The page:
In the mid s a top 10 supercomputer required in the range of kilowatt, in the top 10 supercomputers required between 1 and 2 megawatt. Supercomputing facilities were constructed to efficiently remove the increasing amount of heat produced by modern multi-core central processing units. Based on the energy consumption of the Green list of supercomputers between and , a supercomputer with 1 exaflops in would have required nearly megawatt.
Operating systems were developed for existing hardware to conserve energy whenever possible. The increasing cost of operating supercomputers has been a driving factor in a trend towards bundling of resources through a distributed supercomputer infrastructure. National supercomputing centres first emerged in the US, followed by Germany and Japan.
The European Union launched the Partnership for Advanced Computing in Europe PRACE with the aim of creating a persistent pan-European supercomputer infrastructure with services to support scientists across the European Union in porting, scaling and optimizing supercomputing applications. Located at the Thor Data Center in Reykjavik , Iceland, this supercomputer relies on completely renewable sources for its power rather than fossil fuels. The colder climate also reduces the need for active cooling, making it one of the greenest facilities in the world of computers.
China and the US dominate the top spots. The EU cannot afford to lag behind.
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The Council plans to set up a joint undertaking after the Commission had previously introduced the regulation in January. The joint undertaking is estimated to be operational in early , with the overarching target of developing supercomputers capable of reaching exascale calculating capabilities by COM Ltd. A large central computer needed a team to manage it and to share its resources among departments and users.
Almost every university created a computing center with its director.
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Most of these centers served both academic and administrative users. The center would have a system programming staff to support the central machine and applications programmers for administrative computing. The centers never fully solved the problem that different groups of users have different computing needs. Most academic users run large numbers of small jobs, but some people want to run big computations or process very large sets of data. Administrative computing has an entirely different set of needs.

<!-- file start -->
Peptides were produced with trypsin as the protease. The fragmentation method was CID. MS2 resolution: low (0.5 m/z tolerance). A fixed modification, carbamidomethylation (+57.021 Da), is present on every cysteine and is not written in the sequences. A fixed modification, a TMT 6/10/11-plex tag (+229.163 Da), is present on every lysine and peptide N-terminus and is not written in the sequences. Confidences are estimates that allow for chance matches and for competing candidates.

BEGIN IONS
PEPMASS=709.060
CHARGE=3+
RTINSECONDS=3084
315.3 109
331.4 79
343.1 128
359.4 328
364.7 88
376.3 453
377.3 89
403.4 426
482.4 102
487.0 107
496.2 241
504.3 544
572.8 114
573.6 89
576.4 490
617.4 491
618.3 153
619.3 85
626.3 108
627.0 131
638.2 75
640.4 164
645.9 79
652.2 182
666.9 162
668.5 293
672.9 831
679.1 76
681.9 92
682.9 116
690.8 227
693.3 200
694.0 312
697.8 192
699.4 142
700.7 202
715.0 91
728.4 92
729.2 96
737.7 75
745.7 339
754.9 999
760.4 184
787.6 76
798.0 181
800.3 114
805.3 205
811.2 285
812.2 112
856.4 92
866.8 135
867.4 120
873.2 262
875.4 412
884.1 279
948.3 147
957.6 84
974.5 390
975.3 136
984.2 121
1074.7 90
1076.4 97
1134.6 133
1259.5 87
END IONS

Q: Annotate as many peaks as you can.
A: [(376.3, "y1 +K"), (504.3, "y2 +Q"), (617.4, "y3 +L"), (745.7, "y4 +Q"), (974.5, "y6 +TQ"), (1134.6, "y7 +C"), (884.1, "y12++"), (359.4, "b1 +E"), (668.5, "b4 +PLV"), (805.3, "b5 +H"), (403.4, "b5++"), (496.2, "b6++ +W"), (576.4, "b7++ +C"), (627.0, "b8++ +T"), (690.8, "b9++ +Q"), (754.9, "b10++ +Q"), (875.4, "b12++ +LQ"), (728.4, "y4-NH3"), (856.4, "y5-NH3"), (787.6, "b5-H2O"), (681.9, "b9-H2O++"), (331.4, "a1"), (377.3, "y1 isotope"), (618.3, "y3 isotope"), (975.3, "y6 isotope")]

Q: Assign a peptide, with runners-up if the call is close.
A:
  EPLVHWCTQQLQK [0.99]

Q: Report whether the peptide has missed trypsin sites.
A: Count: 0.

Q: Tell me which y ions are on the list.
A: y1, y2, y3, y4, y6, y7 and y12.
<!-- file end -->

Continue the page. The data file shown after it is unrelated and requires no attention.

In aggregate the capacity of the central computer was never enough to satisfy everybody. With varying success, computing centers attempted to balance priorities by technical, administrative, and financial mechanisms, but they could not make everybody happy. For researchers with research grants, this unhappiness was aggravated by a peculiarity of how many universities charged for computer time. Research universities wanted to recover the cost of research computing from funding agencies, such as the National Science Foundation. These universities charged all users for machine time.
Researchers used their grants to cover the costs, while other departments paid from their own budgets. To recoup as much money as possible from grants the universities set their computing charges at the highest rate that the government would allow, including full overhead recovery. Frustrated by these high charges and the inflexibility of central computing, the richer departments used their research grants to buy minicomputers and set up their own computing centers. Staff costs were largely eliminated by having graduate students look after the systems.
There were well-run centers in computer science, electrical engineering, physics, statistics, and several other departments. Later, as personal computers became widely available, schools and colleges, such as fine arts and the business school, set up personal computing centers. Many computer directors felt threatened by these developments. Some of these feelings were justified.